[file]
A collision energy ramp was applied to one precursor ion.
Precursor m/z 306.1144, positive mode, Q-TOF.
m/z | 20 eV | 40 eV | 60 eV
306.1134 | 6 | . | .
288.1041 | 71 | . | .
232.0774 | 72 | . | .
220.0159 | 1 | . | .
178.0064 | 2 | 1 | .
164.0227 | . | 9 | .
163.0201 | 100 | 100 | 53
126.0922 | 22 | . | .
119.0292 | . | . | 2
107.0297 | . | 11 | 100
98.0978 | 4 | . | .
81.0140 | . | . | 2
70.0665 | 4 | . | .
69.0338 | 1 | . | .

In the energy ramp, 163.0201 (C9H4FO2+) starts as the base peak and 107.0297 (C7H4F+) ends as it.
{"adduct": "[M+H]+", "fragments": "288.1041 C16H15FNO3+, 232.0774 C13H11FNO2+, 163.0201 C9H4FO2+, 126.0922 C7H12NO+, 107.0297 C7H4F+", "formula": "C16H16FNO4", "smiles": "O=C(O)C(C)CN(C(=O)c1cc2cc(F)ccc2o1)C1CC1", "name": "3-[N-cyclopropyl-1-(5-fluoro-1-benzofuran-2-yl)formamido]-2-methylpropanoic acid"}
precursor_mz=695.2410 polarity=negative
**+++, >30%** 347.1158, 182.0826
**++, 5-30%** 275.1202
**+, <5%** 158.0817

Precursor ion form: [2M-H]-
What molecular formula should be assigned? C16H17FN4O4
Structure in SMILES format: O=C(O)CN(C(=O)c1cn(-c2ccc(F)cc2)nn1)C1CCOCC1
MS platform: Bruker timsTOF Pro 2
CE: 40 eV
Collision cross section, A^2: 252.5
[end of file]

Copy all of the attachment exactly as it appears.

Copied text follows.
A collision energy ramp was applied to one precursor ion.
Precursor m/z 306.1144, positive mode, Q-TOF.
m/z | 20 eV | 40 eV | 60 eV
306.1134 | 6 | . | .
288.1041 | 71 | . | .
232.0774 | 72 | . | .
220.0159 | 1 | . | .
178.0064 | 2 | 1 | .
164.0227 | . | 9 | .
163.0201 | 100 | 100 | 53
126.0922 | 22 | . | .
119.0292 | . | . | 2
107.0297 | . | 11 | 100
98.0978 | 4 | . | .
81.0140 | . | . | 2
70.0665 | 4 | . | .
69.0338 | 1 | . | .

In the energy ramp, 163.0201 (C9H4FO2+) starts as the base peak and 107.0297 (C7H4F+) ends as it.
{"adduct": "[M+H]+", "fragments": "288.1041 C16H15FNO3+, 232.0774 C13H11FNO2+, 163.0201 C9H4FO2+, 126.0922 C7H12NO+, 107.0297 C7H4F+", "formula": "C16H16FNO4", "smiles": "O=C(O)C(C)CN(C(=O)c1cc2cc(F)ccc2o1)C1CC1", "name": "3-[N-cyclopropyl-1-(5-fluoro-1-benzofuran-2-yl)formamido]-2-methylpropanoic acid"}
precursor_mz=695.2410 polarity=negative
**+++, >30%** 347.1158, 182.0826
**++, 5-30%** 275.1202
**+, <5%** 158.0817

Precursor ion form: [2M-H]-
What molecular formula should be assigned? C16H17FN4O4
Structure in SMILES format: O=C(O)CN(C(=O)c1cn(-c2ccc(F)cc2)nn1)C1CCOCC1
MS platform: Bruker timsTOF Pro 2
CE: 40 eV
Collision cross section, A^2: 252.5